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Design Under Sky discusses landscape architecture, the utilitarian but leaning towards the conceptual, thinking on modern occurrences and peripheral boundaries.  

DUS is the blog and personal design studio of Adam E. Anderson, a designer based out of the East Coast, currently a Critic at the Rhode Island School of Design, and a designer at Landworks Studio.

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December 2011
January 2011
June 2010
November 2009
September 2009

Entries in architecture (7)

Sunday
Mar202011

RISD Facade Media Festival 

We're pretty excited for an open student proposal event to be put on by the AIAS here at RISD; The Media Facade Festival:

This Spring RISD’s newly formed American Institite of Architecture Students(AIAS) brings you the Facade Media Festival – an event exploring building scale projections, the relationship between media and space. This event will follow an afternoon symposium presented by the architecture deparment, Teaching Architecture Beyond the Desktop Horizon.

The event will showcase selected works projected onto the north facade of the BEB, viewed from the parking lot. Performances, visualizations, installations, interventions, any media. The AIAS is accepting submissions until April 1st. (no joke) Submissions might engage questions of architecture/space, technology/media, scale, light etc. Sound accompaniments are welcome. Proposals should account for a 2-10 minute performance. The projection dimensions are roughly 100’ x 75’. Along with the performances, selected student projects will be documented and profiled by some of our media partners.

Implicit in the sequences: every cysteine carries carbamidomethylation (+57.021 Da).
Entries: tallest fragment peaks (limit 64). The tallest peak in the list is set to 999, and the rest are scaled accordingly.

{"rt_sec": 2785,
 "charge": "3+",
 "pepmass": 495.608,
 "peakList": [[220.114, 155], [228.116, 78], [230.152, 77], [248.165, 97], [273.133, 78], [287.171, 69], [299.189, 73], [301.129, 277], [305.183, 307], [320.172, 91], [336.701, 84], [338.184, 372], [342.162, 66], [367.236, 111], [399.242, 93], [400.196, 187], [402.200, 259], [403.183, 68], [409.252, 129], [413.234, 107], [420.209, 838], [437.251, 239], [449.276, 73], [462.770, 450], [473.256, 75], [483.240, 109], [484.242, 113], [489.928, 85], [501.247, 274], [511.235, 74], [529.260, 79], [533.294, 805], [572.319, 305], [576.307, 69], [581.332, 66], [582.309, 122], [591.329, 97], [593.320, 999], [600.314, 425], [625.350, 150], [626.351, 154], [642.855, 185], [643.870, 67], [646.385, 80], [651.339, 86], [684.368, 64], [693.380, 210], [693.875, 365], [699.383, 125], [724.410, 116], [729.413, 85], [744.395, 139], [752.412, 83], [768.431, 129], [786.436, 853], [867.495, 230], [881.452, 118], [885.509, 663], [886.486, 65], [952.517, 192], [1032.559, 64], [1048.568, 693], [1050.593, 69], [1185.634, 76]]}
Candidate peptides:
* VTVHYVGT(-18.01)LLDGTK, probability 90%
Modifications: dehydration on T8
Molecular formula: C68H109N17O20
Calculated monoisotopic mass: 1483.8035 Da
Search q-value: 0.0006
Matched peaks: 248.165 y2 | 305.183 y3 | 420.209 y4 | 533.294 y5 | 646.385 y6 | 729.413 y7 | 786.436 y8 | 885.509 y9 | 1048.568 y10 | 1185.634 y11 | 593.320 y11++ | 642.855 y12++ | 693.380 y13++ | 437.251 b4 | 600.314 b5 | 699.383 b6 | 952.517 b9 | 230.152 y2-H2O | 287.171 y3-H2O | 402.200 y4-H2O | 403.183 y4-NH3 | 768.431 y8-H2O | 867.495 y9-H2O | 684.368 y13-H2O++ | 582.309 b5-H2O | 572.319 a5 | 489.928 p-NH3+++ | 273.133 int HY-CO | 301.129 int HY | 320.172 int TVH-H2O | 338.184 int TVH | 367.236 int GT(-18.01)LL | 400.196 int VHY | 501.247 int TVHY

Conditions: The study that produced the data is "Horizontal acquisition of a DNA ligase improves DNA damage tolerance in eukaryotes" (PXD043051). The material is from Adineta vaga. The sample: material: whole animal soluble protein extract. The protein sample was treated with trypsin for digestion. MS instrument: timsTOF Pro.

Projection has been a particular interest to DUS for it's capabilities in spatial context. While contemporary projection technology is powerful in the distance it can cover, we're really looking to advancements in 3D. Add sensing, sound, and light, and our ideas of space manipulation and interaction enter new territories.

We will be at the event and feature some of the nights highlights as well as possibly look at projection work from today's artists.

Wednesday
Jul212010

Sacred Groves

[All images above by the Bureau of Architecture, Research, and Design (BOARD). ]

A landscape always exists in an ephemeral state in comparison to most architecture. Much of its makeup often being organic, there is an expiration date unless certain remediations take place to maintain a somewhat original existence. We've discussed ways in which landscape architects might design in accordance with this natural decay, allowing projects to fade away in an intended manner, rather then employing a tireless effort to maintain a certain "pristine" condition.

In a brilliant read by Geoff Manaugh [BLDG BLOG] through CCA, the idea of a "sacred grove" is discussed and what might constitute one. Their organic nature not lasting the tests of time, much of what we think existed can only come from their depictions through poetry, paintings, and as Manaugh mentions, mint. Their intended purpose, or meaning left to the interpretation of the descriptive artwork.

As it was suggested, could it be that a certain grove held sacred was merely a utilitarian construct, planted not as an emotional or religious space but purely for timber production?

[From "Growing A Hidden Architecture" by Christian Kerrigan ]From "Growing A Hidden Architecture" by Christian Kerrigan ]